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DUBLIN STORY

After a week of constant sunshine, warm temperatures, and the best food I’d had all year, Ireland was looking much better than anticipated. I had flown into Dublin and caught a 3-hour bus to Galway. The small town of Letterfrack was still another hour and a half away, and the site of my college bestie’s wedding was a rocky peninsula jutting out into the Atlantic another 20 minutes from there. After a week of revelry in the Irish countryside, it was time to go home, tracing my steps back the way I came. I couldn’t leave from Dublin and not visit it, so I decided to tack on a weekend in the capital to see the difference.

As you can see from these photos, I did the tourist thing while in Dublin. I had a weekend in the city and spent every day-lit hour traversing its streets. Dublin is quite a nice city – walkable and with a good mix of old and new, touristy and quaint.

Sometimes the best moments traveling are those most unexpected. After what was already a long day, a man standing outside a pub stopped me from walking into traffic as I was looking, of course, in the wrong direction. At first I dismissed him as another drunk (I had passed quite a few) and told him I wasn’t a day drinker when he offered to buy me a pint. On second thought, I opted for coffee instead and didn’t regret it.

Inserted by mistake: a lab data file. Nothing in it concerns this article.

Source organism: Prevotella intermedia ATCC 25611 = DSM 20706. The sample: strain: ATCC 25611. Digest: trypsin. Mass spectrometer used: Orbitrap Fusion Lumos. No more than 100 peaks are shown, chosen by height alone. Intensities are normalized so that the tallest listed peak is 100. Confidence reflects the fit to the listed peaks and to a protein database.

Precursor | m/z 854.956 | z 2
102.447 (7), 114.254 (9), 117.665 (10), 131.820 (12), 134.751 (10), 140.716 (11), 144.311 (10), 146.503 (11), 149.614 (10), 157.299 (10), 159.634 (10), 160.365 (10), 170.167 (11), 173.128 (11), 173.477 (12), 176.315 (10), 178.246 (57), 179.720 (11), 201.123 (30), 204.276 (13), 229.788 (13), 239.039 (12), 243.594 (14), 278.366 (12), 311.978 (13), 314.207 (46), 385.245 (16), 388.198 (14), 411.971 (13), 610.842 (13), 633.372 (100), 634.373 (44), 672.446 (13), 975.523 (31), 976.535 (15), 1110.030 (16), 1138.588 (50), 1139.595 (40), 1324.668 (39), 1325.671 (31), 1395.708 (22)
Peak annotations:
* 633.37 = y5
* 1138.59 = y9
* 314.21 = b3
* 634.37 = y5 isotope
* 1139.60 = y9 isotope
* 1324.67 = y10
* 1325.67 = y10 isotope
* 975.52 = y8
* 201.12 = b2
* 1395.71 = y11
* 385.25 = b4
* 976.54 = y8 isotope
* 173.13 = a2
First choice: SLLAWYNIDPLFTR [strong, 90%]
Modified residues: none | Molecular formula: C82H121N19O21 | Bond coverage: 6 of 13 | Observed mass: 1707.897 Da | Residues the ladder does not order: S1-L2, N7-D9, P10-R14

Gerry was a painter-turned-teacher for delinquent teens, working all year in Dublin and going home on long weekends to Innishmaan in the Aran Islands, where he lived in a cottage with no water or electricity and fished all day. Originally he is from Northern Ireland, and when I asked if he had ever been to the States, he said he had not been past the airport in Boston. The authorities had labelled him a “terrorist” and returned him promptly to Ireland. He had been in the IRA, of course! Left the British army and figured he would rather bomb the Brits than fight against his own. Served 15 years in prison, he said with a chuckle. We talked for over an hour, Gerry all the while ordering “one last” round of Irish whiskey. When I teased him for diluting them with water, he said indignantly, “Well how else do you ‘spect me to drink ten of these a day?” I had found the quintessential Irishman.

Some of the more popular spots to visit in Dublin are featured in these photos: Temple Bar district, Book of Kells at Trinity College, Fallon & Byrne Deli, and Arthur’s Pub.